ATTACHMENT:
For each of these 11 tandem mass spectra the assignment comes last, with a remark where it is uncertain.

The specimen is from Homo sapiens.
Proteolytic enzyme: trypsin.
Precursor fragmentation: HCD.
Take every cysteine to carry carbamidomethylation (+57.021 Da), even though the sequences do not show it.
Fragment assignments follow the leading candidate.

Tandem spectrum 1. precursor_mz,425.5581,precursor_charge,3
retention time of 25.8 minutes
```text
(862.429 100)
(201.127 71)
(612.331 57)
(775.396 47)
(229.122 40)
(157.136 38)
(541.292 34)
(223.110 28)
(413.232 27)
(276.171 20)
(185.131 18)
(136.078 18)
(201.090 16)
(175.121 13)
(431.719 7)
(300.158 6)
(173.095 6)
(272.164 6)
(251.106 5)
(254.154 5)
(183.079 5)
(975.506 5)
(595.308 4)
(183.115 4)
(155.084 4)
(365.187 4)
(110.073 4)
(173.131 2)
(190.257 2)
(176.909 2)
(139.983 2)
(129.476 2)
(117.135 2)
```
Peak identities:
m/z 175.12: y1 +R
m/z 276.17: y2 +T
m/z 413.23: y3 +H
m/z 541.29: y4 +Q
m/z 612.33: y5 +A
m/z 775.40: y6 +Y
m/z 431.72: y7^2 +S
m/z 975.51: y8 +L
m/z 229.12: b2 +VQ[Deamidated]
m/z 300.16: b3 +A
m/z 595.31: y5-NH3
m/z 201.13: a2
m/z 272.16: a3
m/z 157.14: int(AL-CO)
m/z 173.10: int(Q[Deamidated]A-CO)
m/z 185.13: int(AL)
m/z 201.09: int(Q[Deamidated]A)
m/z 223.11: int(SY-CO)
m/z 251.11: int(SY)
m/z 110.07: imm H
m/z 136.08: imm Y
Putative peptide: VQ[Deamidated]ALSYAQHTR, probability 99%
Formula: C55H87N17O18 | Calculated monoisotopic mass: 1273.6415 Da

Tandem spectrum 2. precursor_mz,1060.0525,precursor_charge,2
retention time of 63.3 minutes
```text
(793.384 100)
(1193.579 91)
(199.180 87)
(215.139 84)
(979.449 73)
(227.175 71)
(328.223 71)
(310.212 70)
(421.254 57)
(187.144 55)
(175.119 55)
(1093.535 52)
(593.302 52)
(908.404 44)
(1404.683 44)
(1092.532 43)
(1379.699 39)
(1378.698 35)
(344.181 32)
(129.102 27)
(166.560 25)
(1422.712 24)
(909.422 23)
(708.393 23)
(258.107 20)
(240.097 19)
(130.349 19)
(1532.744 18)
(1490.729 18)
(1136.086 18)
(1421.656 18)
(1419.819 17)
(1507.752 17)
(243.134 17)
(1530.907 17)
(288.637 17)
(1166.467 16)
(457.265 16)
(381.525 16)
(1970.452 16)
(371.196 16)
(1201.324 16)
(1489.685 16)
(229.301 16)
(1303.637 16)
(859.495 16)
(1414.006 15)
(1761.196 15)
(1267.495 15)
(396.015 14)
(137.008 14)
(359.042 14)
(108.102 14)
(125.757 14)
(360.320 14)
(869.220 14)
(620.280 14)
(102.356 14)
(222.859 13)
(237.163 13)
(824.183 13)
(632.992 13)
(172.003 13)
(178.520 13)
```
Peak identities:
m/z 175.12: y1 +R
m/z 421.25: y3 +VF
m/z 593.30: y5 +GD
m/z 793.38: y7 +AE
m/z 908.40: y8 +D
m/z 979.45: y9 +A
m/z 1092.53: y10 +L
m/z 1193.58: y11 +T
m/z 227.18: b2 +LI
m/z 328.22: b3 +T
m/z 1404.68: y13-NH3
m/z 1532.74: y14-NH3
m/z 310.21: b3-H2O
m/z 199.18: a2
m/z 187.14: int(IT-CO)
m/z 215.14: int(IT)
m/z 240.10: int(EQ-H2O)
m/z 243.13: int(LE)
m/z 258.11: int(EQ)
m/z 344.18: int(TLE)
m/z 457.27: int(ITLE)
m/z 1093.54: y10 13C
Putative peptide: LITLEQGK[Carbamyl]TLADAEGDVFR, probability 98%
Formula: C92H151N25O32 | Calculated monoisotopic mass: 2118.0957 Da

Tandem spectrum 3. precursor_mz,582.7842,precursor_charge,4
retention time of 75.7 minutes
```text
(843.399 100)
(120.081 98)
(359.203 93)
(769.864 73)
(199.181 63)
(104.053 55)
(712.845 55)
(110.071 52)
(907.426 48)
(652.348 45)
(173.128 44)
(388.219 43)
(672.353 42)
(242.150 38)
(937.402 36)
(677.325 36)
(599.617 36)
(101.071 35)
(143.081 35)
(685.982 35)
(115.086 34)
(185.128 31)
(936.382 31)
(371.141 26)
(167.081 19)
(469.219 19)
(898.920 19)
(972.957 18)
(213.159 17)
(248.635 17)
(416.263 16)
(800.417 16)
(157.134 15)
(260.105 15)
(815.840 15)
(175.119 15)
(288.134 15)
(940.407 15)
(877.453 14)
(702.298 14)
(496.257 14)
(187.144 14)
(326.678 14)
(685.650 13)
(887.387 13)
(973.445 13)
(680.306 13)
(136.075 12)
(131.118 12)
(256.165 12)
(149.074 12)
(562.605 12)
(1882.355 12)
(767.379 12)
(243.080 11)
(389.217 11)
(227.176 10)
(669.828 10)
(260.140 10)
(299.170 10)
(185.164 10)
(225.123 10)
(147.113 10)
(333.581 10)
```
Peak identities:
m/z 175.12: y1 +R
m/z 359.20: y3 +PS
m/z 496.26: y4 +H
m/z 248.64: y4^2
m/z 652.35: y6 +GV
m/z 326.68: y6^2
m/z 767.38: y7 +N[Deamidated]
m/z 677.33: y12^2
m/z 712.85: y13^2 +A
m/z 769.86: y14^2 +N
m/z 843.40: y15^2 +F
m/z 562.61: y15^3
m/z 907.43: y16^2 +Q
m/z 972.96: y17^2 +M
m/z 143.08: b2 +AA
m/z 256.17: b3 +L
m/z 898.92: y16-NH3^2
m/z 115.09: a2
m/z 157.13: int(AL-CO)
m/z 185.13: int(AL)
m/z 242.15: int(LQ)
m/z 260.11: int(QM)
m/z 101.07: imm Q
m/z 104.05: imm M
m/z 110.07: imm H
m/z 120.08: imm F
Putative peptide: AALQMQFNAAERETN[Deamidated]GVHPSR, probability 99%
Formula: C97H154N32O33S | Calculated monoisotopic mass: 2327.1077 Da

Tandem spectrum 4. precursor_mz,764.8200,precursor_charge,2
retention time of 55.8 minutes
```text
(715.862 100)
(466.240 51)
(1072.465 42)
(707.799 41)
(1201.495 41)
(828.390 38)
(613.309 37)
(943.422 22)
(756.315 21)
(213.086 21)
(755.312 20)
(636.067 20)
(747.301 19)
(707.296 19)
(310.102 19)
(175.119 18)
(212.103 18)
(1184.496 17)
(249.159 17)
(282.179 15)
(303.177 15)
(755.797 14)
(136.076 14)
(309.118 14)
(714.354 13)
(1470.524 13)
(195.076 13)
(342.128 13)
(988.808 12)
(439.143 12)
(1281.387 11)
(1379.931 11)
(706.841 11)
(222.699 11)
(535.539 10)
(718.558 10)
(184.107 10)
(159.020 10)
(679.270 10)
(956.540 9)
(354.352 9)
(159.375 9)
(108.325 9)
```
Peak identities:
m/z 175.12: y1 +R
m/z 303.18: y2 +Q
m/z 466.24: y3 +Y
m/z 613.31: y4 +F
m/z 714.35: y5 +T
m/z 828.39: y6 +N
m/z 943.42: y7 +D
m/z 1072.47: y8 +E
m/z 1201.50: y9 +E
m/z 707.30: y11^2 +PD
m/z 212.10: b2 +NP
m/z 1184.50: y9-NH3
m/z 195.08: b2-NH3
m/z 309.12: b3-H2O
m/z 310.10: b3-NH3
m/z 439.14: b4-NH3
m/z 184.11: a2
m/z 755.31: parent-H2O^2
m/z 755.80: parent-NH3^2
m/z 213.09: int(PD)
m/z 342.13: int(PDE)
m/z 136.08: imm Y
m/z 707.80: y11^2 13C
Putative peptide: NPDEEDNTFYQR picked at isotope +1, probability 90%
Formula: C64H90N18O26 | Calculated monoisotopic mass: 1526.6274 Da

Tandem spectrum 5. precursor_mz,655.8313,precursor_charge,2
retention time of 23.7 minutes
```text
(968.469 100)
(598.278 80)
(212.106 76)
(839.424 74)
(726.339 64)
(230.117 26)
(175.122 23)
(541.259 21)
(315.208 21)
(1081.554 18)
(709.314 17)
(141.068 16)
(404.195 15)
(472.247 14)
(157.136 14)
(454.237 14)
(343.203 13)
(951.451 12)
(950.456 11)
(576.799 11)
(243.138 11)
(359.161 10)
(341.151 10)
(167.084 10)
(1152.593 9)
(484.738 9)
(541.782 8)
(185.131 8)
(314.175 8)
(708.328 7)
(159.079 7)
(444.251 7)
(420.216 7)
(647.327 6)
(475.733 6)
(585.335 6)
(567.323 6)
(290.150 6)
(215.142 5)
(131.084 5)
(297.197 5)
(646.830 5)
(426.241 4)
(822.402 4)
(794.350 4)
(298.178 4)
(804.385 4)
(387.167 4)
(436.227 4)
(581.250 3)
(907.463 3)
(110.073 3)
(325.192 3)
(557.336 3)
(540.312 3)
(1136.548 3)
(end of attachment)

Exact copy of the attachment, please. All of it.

For each of these 11 tandem mass spectra the assignment comes last, with a remark where it is uncertain.

The specimen is from Homo sapiens.
Proteolytic enzyme: trypsin.
Precursor fragmentation: HCD.
Take every cysteine to carry carbamidomethylation (+57.021 Da), even though the sequences do not show it.
Fragment assignments follow the leading candidate.

Tandem spectrum 1. precursor_mz,425.5581,precursor_charge,3
retention time of 25.8 minutes
```text
(862.429 100)
(201.127 71)
(612.331 57)
(775.396 47)
(229.122 40)
(157.136 38)
(541.292 34)
(223.110 28)
(413.232 27)
(276.171 20)
(185.131 18)
(136.078 18)
(201.090 16)
(175.121 13)
(431.719 7)
(300.158 6)
(173.095 6)
(272.164 6)
(251.106 5)
(254.154 5)
(183.079 5)
(975.506 5)
(595.308 4)
(183.115 4)
(155.084 4)
(365.187 4)
(110.073 4)
(173.131 2)
(190.257 2)
(176.909 2)
(139.983 2)
(129.476 2)
(117.135 2)
```
Peak identities:
m/z 175.12: y1 +R
m/z 276.17: y2 +T
m/z 413.23: y3 +H
m/z 541.29: y4 +Q
m/z 612.33: y5 +A
m/z 775.40: y6 +Y
m/z 431.72: y7^2 +S
m/z 975.51: y8 +L
m/z 229.12: b2 +VQ[Deamidated]
m/z 300.16: b3 +A
m/z 595.31: y5-NH3
m/z 201.13: a2
m/z 272.16: a3
m/z 157.14: int(AL-CO)
m/z 173.10: int(Q[Deamidated]A-CO)
m/z 185.13: int(AL)
m/z 201.09: int(Q[Deamidated]A)
m/z 223.11: int(SY-CO)
m/z 251.11: int(SY)
m/z 110.07: imm H
m/z 136.08: imm Y
Putative peptide: VQ[Deamidated]ALSYAQHTR, probability 99%
Formula: C55H87N17O18 | Calculated monoisotopic mass: 1273.6415 Da

Tandem spectrum 2. precursor_mz,1060.0525,precursor_charge,2
retention time of 63.3 minutes
```text
(793.384 100)
(1193.579 91)
(199.180 87)
(215.139 84)
(979.449 73)
(227.175 71)
(328.223 71)
(310.212 70)
(421.254 57)
(187.144 55)
(175.119 55)
(1093.535 52)
(593.302 52)
(908.404 44)
(1404.683 44)
(1092.532 43)
(1379.699 39)
(1378.698 35)
(344.181 32)
(129.102 27)
(166.560 25)
(1422.712 24)
(909.422 23)
(708.393 23)
(258.107 20)
(240.097 19)
(130.349 19)
(1532.744 18)
(1490.729 18)
(1136.086 18)
(1421.656 18)
(1419.819 17)
(1507.752 17)
(243.134 17)
(1530.907 17)
(288.637 17)
(1166.467 16)
(457.265 16)
(381.525 16)
(1970.452 16)
(371.196 16)
(1201.324 16)
(1489.685 16)
(229.301 16)
(1303.637 16)
(859.495 16)
(1414.006 15)
(1761.196 15)
(1267.495 15)
(396.015 14)
(137.008 14)
(359.042 14)
(108.102 14)
(125.757 14)
(360.320 14)
(869.220 14)
(620.280 14)
(102.356 14)
(222.859 13)
(237.163 13)
(824.183 13)
(632.992 13)
(172.003 13)
(178.520 13)
```
Peak identities:
m/z 175.12: y1 +R
m/z 421.25: y3 +VF
m/z 593.30: y5 +GD
m/z 793.38: y7 +AE
m/z 908.40: y8 +D
m/z 979.45: y9 +A
m/z 1092.53: y10 +L
m/z 1193.58: y11 +T
m/z 227.18: b2 +LI
m/z 328.22: b3 +T
m/z 1404.68: y13-NH3
m/z 1532.74: y14-NH3
m/z 310.21: b3-H2O
m/z 199.18: a2
m/z 187.14: int(IT-CO)
m/z 215.14: int(IT)
m/z 240.10: int(EQ-H2O)
m/z 243.13: int(LE)
m/z 258.11: int(EQ)
m/z 344.18: int(TLE)
m/z 457.27: int(ITLE)
m/z 1093.54: y10 13C
Putative peptide: LITLEQGK[Carbamyl]TLADAEGDVFR, probability 98%
Formula: C92H151N25O32 | Calculated monoisotopic mass: 2118.0957 Da

Tandem spectrum 3. precursor_mz,582.7842,precursor_charge,4
retention time of 75.7 minutes
```text
(843.399 100)
(120.081 98)
(359.203 93)
(769.864 73)
(199.181 63)
(104.053 55)
(712.845 55)
(110.071 52)
(907.426 48)
(652.348 45)
(173.128 44)
(388.219 43)
(672.353 42)
(242.150 38)
(937.402 36)
(677.325 36)
(599.617 36)
(101.071 35)
(143.081 35)
(685.982 35)
(115.086 34)
(185.128 31)
(936.382 31)
(371.141 26)
(167.081 19)
(469.219 19)
(898.920 19)
(972.957 18)
(213.159 17)
(248.635 17)
(416.263 16)
(800.417 16)
(157.134 15)
(260.105 15)
(815.840 15)
(175.119 15)
(288.134 15)
(940.407 15)
(877.453 14)
(702.298 14)
(496.257 14)
(187.144 14)
(326.678 14)
(685.650 13)
(887.387 13)
(973.445 13)
(680.306 13)
(136.075 12)
(131.118 12)
(256.165 12)
(149.074 12)
(562.605 12)
(1882.355 12)
(767.379 12)
(243.080 11)
(389.217 11)
(227.176 10)
(669.828 10)
(260.140 10)
(299.170 10)
(185.164 10)
(225.123 10)
(147.113 10)
(333.581 10)
```
Peak identities:
m/z 175.12: y1 +R
m/z 359.20: y3 +PS
m/z 496.26: y4 +H
m/z 248.64: y4^2
m/z 652.35: y6 +GV
m/z 326.68: y6^2
m/z 767.38: y7 +N[Deamidated]
m/z 677.33: y12^2
m/z 712.85: y13^2 +A
m/z 769.86: y14^2 +N
m/z 843.40: y15^2 +F
m/z 562.61: y15^3
m/z 907.43: y16^2 +Q
m/z 972.96: y17^2 +M
m/z 143.08: b2 +AA
m/z 256.17: b3 +L
m/z 898.92: y16-NH3^2
m/z 115.09: a2
m/z 157.13: int(AL-CO)
m/z 185.13: int(AL)
m/z 242.15: int(LQ)
m/z 260.11: int(QM)
m/z 101.07: imm Q
m/z 104.05: imm M
m/z 110.07: imm H
m/z 120.08: imm F
Putative peptide: AALQMQFNAAERETN[Deamidated]GVHPSR, probability 99%
Formula: C97H154N32O33S | Calculated monoisotopic mass: 2327.1077 Da

Tandem spectrum 4. precursor_mz,764.8200,precursor_charge,2
retention time of 55.8 minutes
```text
(715.862 100)
(466.240 51)
(1072.465 42)
(707.799 41)
(1201.495 41)
(828.390 38)
(613.309 37)
(943.422 22)
(756.315 21)
(213.086 21)
(755.312 20)
(636.067 20)
(747.301 19)
(707.296 19)
(310.102 19)
(175.119 18)
(212.103 18)
(1184.496 17)
(249.159 17)
(282.179 15)
(303.177 15)
(755.797 14)
(136.076 14)
(309.118 14)
(714.354 13)
(1470.524 13)
(195.076 13)
(342.128 13)
(988.808 12)
(439.143 12)
(1281.387 11)
(1379.931 11)
(706.841 11)
(222.699 11)
(535.539 10)
(718.558 10)
(184.107 10)
(159.020 10)
(679.270 10)
(956.540 9)
(354.352 9)
(159.375 9)
(108.325 9)
```
Peak identities:
m/z 175.12: y1 +R
m/z 303.18: y2 +Q
m/z 466.24: y3 +Y
m/z 613.31: y4 +F
m/z 714.35: y5 +T
m/z 828.39: y6 +N
m/z 943.42: y7 +D
m/z 1072.47: y8 +E
m/z 1201.50: y9 +E
m/z 707.30: y11^2 +PD
m/z 212.10: b2 +NP
m/z 1184.50: y9-NH3
m/z 195.08: b2-NH3
m/z 309.12: b3-H2O
m/z 310.10: b3-NH3
m/z 439.14: b4-NH3
m/z 184.11: a2
m/z 755.31: parent-H2O^2
m/z 755.80: parent-NH3^2
m/z 213.09: int(PD)
m/z 342.13: int(PDE)
m/z 136.08: imm Y
m/z 707.80: y11^2 13C
Putative peptide: NPDEEDNTFYQR picked at isotope +1, probability 90%
Formula: C64H90N18O26 | Calculated monoisotopic mass: 1526.6274 Da

Tandem spectrum 5. precursor_mz,655.8313,precursor_charge,2
retention time of 23.7 minutes
```text
(968.469 100)
(598.278 80)
(212.106 76)
(839.424 74)
(726.339 64)
(230.117 26)
(175.122 23)
(541.259 21)
(315.208 21)
(1081.554 18)
(709.314 17)
(141.068 16)
(404.195 15)
(472.247 14)
(157.136 14)
(454.237 14)
(343.203 13)
(951.451 12)
(950.456 11)
(576.799 11)
(243.138 11)
(359.161 10)
(341.151 10)
(167.084 10)
(1152.593 9)
(484.738 9)
(541.782 8)
(185.131 8)
(314.175 8)
(708.328 7)
(159.079 7)
(444.251 7)
(420.216 7)
(647.327 6)
(475.733 6)
(585.335 6)
(567.323 6)
(290.150 6)
(215.142 5)
(131.084 5)
(297.197 5)
(646.830 5)
(426.241 4)
(822.402 4)
(794.350 4)
(298.178 4)
(804.385 4)
(387.167 4)
(436.227 4)
(581.250 3)
(907.463 3)
(110.073 3)
(325.192 3)
(557.336 3)
(540.312 3)
(1136.548 3)